Say good-bye to the faceless head honcho. Now the boss is social media savvy From LinkedIn to Twitter, through the corporate website, the figure of the CEO (chief executive officer) has taken on the form of a social media account. Research into the online life of managers from the first 50 top companies, as designated by Fortune Magazine, conducted by the Weber Shandwick centre, proves it. Today’s bosses have lost that mysterious persona, expressed so eloquently in many movies. On the contrary, now the boss uses social media to become the company’s own first influencer.
The results of the study are crystal clear: From 2010 to 2014, the social media presence of CEOs doubled with 68% of them creating a space on their website, 54% appearing in a video on the company’s YouTube channel and 25% interacting directly with stakeholder and clients on social networks. “Their social media presences are necessary,” explained Leslie Gaine-Ross, Chief reputation strategist from Weber Shandwick. “Corporate leaders are using digital platforms more and more to share their professional stories, reach a broader network and interact with people who are already talking about the company,” said Gaine-Ross, “And people who do not embrace this trend risk being left behind.”
How does a CEO set up a platform? According to the Weber Shandwick study, there are four keys: having a verifiable public profile on any online platform, interacting on the company website with tailored content (messages, letters, video or photos), appearing in a YouTube video, and writing a blog that can be read by everyone and not just for employees. US managers are the most common online presences: 98% do all of these things. However, their European colleagues have registered more growth: +25% in four years.
The results of this study are crystal clear: from 2010 to 2014, the number of CEOs on social media has doubled.
And the trend has nothing to do with age. Instead, it indicates a change in perception of social media as a tool. “In this way, CEOs can strengthen their companies and present themselves as actual leaders inside their industrial sectors of reference,”, said Chris Perry, chairman of Weber Shandwick. The first step is the “bio” section of the corporate website. Instead of the usual dry resume content, now they offer stories of their professional path, with the reference company set up as the destination. They also do videos. As the use of mobile devices grows, they can offer content that is accessible at all times. On YouTube, clips featuring top managers include parts of meetings and quarterly reports. Clients are also featured: if Tesla 3 was presented by Elon Musk in person, it is much more likely that it will appeal to future buyers.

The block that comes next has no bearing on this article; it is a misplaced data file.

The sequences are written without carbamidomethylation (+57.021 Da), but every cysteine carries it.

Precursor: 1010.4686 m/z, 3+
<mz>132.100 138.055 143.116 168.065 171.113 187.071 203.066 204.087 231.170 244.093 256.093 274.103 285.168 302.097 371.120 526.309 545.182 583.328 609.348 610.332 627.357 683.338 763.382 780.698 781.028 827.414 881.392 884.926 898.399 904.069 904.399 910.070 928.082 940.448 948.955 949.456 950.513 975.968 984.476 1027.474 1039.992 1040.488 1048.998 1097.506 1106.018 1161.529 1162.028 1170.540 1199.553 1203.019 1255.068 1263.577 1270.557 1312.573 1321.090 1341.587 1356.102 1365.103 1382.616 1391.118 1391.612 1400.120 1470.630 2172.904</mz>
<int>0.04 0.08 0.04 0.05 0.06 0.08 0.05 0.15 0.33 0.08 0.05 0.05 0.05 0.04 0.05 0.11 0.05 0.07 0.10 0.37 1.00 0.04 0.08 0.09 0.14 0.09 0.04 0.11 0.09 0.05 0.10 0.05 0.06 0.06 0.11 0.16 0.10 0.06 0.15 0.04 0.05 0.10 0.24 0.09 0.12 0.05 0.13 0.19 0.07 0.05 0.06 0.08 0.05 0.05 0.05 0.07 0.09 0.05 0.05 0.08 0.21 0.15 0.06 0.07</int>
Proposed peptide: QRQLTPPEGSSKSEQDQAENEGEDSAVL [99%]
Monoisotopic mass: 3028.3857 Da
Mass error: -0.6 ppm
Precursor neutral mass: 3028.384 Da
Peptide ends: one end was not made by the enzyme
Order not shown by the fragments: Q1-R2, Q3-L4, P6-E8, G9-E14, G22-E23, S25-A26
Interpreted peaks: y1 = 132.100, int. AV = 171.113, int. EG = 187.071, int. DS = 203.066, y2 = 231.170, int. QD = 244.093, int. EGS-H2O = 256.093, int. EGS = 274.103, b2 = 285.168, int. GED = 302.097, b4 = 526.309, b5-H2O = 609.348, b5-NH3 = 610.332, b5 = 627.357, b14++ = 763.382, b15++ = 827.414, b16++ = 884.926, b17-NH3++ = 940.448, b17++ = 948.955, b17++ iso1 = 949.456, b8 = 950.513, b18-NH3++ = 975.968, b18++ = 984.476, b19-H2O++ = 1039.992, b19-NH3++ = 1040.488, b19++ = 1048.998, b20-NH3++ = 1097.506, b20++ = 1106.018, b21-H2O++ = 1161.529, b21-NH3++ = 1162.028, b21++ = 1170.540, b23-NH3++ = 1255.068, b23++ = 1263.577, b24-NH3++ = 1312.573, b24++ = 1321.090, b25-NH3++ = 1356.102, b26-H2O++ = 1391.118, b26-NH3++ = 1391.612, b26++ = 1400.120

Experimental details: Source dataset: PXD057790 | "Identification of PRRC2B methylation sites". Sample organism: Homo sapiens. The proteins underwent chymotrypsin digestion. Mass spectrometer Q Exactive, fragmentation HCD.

The last communication channel consists of the full range of social media networks. Here, the preferred networks are LinkedIn and Twitter. The first one is the most-known social media network among professionals, with the opportunity of a Publishing Platform in order to share opinions, thoughts, videos with one’s own network, which are shown on the newsfeed and on the author’s own profile page. The use of Twitter, instead, has increased by 10% in the past four years.The use of Twitter, instead, has increased 10% in the past four years. “Now managers feel safer and less afraid of damaging the company with only 140 characters,” the study said. What do your bosses tweet? Mainly links to articles, blogs and websites. Sometimes pictures and videos. In any case, the purpose never changes: they want to create a professional but user-friendly conversation.
If you, as a leader, are reluctant and still feel unsure of jumping into social media, the Weber Shandwick study offers a list of 9 points. First, open (or update) your social media account on the first day of your new job. Second: if you want a promotion, it’s better to start right away interacting with your followers to create a network to use in the future. Third: choose the right platform. It’s no good working to become a great photographer if your contacts don’t use Instagram. Fourth: listen carefully. And if necessary, copy the best practices that your competitors use. Keeping the discussion under control can be an extra weapon to intervene at the right time and have the greatest impact in terms of visibility. Fifth: think corporate. In other words, everything that concerns the company that you manage is good material for building your credibility. Sixth: make your CV “social” (a list of jobs, masters and titles makes you sound like a “know-it-all”). Seventh: use content produced by third parties when it concerns your role o your company. Like in this example: an interview with a journalist can become your most effective calling card. Eighth: interact with employees. Ninth, and last tip: always consult the legal office. Remember that everything can be edited online, and nothing is ever deleted.